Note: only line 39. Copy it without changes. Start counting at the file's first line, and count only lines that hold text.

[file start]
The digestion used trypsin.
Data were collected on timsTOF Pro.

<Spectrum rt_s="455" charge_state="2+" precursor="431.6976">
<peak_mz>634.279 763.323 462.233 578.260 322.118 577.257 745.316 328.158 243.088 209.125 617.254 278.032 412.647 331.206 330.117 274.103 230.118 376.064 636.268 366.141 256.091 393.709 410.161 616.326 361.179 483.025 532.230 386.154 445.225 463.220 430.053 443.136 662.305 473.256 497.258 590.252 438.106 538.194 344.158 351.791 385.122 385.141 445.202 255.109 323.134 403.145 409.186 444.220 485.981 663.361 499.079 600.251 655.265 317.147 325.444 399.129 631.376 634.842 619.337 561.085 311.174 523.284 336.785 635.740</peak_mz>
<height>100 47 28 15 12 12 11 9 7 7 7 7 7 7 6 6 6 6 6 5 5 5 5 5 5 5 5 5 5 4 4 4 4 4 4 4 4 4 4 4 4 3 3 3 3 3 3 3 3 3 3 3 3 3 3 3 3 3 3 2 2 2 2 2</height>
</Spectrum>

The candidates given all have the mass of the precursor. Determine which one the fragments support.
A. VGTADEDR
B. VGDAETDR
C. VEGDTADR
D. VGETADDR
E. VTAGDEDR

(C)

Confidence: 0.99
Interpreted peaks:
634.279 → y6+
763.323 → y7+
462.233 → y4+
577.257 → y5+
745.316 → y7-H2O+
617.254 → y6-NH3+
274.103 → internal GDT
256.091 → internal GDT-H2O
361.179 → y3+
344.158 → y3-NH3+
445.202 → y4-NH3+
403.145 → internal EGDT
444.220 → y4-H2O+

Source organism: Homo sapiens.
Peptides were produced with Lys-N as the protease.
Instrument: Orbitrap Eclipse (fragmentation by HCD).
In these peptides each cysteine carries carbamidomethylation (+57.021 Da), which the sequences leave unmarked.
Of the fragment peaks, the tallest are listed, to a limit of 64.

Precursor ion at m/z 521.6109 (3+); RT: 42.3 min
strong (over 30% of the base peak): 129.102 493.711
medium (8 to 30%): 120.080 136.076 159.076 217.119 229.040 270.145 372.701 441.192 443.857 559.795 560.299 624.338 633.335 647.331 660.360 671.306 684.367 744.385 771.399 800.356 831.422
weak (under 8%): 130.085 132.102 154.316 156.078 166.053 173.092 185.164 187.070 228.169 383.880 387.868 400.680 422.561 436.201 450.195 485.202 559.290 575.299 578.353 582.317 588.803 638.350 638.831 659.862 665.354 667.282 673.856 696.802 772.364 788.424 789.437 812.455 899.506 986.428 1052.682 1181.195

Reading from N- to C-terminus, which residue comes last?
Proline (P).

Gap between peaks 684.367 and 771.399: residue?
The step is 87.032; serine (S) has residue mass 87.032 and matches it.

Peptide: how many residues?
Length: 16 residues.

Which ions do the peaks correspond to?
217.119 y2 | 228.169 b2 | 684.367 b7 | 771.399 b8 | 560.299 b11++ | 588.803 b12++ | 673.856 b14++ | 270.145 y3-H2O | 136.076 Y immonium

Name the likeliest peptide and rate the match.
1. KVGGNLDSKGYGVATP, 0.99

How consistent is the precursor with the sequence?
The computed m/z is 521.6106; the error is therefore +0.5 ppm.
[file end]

Proline (P).